over 20 years ago my dad was in a cancer study where they tested for all kinds of things and found he did not have an enzyme that helped him absorbe b12. So I tested and was found to be very low. I use a gel up the nose called numbasol (not sure I spelled it correctly) which is red (looks great) and has brought me from 250 range up to 480 range. I’m not happy with the numbers but the doctors are so I also use otc tablet under the tongue.

    Glad you said to be tested Kevin because so many will say “just take it” and before you know it we have a boat load of bottles that may or may not be good for us in the long run. Good read. Keep it up.

  23. Mike Berman says:

    Another good specific test which is on the rise recently is the trans-cobalamin protein assay. This protein is the actual binding protein which delivers the B12 complex to our cells. It comprises of about 20% of the total binding proteins which also binds to the B12 complex. Finally it is also important to note that the methylmalonyl Co A or MMA assay can give a false positive result or a false indication of B12 if kidney disease is present. In these cases, or if you suspect this to be the case, one should get their creatine levels checked as well to verify whether a sufficient MMA level corresponds to either or both kidney disease and B12 levels.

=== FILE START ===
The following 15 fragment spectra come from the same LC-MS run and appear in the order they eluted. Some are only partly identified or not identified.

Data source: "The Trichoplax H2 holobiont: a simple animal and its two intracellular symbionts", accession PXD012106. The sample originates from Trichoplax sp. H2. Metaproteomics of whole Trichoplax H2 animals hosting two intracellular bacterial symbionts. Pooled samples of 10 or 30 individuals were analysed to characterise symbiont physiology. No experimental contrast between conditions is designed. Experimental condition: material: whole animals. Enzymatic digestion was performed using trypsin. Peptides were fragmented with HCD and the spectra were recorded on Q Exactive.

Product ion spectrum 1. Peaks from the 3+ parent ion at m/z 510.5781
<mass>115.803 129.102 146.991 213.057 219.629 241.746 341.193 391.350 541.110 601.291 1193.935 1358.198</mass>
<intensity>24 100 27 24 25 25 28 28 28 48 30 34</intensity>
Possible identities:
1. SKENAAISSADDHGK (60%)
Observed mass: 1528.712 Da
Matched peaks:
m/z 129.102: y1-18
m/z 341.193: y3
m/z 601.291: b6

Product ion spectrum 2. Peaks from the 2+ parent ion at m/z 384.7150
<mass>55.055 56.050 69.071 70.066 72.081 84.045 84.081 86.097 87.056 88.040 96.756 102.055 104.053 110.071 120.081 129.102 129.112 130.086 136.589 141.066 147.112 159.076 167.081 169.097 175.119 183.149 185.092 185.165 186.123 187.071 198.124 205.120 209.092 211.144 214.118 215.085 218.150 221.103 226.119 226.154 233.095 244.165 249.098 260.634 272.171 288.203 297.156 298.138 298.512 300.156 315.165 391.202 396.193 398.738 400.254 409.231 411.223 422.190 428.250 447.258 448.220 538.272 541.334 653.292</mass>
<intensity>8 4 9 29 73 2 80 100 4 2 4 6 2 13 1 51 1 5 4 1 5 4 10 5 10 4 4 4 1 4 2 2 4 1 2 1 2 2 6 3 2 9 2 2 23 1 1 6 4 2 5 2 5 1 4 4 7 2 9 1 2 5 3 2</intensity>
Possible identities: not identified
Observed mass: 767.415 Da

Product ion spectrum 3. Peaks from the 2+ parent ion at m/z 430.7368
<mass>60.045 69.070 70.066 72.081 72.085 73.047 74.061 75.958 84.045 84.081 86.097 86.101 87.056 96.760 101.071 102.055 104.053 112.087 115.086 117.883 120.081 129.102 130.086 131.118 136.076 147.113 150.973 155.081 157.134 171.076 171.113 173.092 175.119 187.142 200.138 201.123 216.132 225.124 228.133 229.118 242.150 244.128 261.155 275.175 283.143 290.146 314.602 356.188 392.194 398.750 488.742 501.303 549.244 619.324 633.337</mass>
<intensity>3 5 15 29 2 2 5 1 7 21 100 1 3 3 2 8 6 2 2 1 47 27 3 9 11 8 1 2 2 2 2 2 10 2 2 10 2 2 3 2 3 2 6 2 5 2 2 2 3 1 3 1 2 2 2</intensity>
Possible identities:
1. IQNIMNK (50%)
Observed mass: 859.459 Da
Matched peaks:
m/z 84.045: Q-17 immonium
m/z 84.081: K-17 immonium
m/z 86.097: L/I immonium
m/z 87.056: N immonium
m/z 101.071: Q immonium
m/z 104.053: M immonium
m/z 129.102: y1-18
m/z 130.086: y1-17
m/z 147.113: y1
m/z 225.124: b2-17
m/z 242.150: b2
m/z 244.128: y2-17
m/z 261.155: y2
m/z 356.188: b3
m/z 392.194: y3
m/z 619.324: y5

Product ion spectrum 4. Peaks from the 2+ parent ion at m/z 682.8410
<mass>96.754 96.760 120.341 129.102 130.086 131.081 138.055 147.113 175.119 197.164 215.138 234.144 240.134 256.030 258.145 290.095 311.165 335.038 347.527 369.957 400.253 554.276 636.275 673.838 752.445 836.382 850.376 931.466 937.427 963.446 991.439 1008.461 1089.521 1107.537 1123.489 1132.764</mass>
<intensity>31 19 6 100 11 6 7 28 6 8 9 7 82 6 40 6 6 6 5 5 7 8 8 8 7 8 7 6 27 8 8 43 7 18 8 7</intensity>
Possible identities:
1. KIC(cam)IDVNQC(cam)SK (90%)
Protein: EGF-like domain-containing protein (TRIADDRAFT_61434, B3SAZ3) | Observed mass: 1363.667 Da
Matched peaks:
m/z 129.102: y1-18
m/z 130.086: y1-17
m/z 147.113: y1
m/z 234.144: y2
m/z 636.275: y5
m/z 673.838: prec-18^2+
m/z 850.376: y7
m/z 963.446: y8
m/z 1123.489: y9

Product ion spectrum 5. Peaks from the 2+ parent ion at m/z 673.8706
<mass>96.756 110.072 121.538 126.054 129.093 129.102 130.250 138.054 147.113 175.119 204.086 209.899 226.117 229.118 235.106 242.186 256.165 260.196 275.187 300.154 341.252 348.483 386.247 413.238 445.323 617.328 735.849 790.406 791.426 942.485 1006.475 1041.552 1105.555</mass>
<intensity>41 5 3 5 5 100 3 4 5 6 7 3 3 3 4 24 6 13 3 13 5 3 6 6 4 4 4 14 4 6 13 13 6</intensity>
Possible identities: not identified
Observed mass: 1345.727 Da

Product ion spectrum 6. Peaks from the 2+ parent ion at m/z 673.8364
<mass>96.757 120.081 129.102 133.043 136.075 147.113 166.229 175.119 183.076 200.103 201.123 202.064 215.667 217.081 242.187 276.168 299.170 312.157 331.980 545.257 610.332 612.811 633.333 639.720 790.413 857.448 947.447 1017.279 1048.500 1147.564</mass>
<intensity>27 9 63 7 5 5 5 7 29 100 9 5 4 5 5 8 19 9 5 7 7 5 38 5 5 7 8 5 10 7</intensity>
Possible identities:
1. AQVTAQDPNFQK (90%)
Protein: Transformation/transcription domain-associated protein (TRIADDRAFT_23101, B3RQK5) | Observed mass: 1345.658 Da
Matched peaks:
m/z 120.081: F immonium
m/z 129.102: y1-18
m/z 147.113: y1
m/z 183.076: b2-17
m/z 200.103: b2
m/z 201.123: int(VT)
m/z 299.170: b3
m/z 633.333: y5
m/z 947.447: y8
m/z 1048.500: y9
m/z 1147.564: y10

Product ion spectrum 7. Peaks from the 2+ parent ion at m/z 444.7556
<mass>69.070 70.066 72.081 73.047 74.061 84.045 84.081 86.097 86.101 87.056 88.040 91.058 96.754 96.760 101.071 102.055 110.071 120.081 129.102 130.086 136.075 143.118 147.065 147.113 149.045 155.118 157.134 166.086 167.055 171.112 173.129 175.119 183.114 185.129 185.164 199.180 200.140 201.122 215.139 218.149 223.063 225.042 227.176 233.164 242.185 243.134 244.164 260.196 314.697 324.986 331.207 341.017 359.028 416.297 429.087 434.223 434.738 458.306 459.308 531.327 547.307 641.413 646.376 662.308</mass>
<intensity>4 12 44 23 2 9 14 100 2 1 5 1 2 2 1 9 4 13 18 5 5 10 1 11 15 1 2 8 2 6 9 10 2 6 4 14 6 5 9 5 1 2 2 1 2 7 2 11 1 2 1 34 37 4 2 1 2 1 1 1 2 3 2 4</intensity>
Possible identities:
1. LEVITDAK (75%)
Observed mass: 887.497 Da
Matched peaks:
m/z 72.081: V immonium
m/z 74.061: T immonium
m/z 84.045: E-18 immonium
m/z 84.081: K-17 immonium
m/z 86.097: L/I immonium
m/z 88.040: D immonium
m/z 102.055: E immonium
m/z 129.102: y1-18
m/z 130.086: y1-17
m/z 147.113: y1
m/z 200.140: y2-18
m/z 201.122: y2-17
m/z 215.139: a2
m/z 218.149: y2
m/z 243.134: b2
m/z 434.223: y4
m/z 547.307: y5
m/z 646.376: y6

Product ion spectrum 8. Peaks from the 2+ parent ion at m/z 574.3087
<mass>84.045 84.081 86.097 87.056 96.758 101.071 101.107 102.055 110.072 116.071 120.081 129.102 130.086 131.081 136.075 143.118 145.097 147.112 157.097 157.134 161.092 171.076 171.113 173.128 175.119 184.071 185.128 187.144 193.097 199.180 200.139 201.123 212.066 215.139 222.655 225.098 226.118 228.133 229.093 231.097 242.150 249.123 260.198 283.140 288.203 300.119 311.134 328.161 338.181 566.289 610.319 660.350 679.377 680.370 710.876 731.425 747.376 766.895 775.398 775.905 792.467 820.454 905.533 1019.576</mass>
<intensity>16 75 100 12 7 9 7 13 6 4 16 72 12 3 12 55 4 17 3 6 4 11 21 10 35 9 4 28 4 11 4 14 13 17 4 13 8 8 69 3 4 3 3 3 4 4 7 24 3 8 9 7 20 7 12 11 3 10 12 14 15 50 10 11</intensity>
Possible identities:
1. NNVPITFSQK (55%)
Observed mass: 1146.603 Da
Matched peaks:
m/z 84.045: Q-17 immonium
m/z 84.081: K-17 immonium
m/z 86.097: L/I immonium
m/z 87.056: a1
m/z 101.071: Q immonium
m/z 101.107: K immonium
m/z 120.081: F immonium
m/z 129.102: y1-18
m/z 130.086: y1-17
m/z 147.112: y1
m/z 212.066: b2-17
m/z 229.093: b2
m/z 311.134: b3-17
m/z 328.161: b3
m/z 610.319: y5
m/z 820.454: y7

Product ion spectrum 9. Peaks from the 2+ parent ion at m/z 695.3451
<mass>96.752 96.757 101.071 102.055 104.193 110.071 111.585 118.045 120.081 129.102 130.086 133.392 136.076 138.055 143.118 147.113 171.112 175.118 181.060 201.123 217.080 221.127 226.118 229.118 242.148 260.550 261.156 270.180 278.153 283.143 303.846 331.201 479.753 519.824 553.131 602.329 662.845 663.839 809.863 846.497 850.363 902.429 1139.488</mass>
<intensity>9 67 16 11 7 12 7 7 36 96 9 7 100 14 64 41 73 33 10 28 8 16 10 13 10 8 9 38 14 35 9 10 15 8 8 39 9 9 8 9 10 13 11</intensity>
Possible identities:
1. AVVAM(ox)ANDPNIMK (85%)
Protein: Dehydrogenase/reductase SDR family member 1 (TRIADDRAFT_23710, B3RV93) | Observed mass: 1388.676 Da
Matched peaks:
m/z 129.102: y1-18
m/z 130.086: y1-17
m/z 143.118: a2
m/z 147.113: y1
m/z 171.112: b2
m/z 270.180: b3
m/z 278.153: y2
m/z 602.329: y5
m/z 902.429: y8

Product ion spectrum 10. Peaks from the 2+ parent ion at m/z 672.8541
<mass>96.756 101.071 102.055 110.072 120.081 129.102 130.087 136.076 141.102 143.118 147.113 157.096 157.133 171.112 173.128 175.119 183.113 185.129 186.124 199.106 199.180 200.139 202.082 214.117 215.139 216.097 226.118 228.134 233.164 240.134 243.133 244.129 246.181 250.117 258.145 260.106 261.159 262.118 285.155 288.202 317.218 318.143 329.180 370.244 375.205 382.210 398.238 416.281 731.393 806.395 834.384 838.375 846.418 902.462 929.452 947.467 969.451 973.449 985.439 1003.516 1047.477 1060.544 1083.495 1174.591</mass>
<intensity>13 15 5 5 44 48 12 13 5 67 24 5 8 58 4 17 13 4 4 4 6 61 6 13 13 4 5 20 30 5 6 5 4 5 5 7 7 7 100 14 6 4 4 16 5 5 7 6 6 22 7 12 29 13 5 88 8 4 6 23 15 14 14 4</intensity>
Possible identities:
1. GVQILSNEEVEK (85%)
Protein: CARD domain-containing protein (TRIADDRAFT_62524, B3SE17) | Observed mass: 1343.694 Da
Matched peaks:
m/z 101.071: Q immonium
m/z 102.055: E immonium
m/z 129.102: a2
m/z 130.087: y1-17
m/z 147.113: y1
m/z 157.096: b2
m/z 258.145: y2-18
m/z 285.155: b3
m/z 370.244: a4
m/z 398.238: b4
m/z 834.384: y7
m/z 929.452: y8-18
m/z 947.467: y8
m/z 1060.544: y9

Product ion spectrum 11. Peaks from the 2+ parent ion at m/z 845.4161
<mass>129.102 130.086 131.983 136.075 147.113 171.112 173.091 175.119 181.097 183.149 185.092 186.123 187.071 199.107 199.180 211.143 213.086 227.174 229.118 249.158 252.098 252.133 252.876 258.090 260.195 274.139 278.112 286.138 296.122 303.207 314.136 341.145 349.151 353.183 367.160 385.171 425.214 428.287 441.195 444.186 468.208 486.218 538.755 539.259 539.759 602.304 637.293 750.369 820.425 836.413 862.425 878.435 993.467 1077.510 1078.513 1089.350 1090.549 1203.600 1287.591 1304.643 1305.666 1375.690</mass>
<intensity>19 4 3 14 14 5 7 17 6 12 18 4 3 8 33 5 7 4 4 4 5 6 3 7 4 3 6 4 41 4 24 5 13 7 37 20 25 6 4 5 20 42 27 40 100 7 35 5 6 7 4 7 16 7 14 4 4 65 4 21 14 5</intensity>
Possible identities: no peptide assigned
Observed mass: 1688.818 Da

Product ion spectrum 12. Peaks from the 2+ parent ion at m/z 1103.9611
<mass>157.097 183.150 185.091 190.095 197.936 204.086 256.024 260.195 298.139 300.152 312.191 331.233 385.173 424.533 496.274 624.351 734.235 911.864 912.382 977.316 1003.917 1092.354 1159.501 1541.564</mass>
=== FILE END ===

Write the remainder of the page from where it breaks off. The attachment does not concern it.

24. Mary Lynn says:

    A neurologist told me that my b12 level was severely low; however after taking many series of B12 shots and still no change, I just never went back to Kaiser for more shots.

    I have Morgellons, so maybe that messes up my absorption process of B12. Will try your patches.

    Thanks for the info.

    Mary Lynn

  25. elinor says:

    Could you please cite the reference as to where it states that figs contain B12. No plant matter contains B12 except it may possibly be found in vegies grown in very manure-rich soils and even then it’s minute, trace amounts and not enough to maintain or increase B12 levels.
    Thanks.

  26. Sarah says: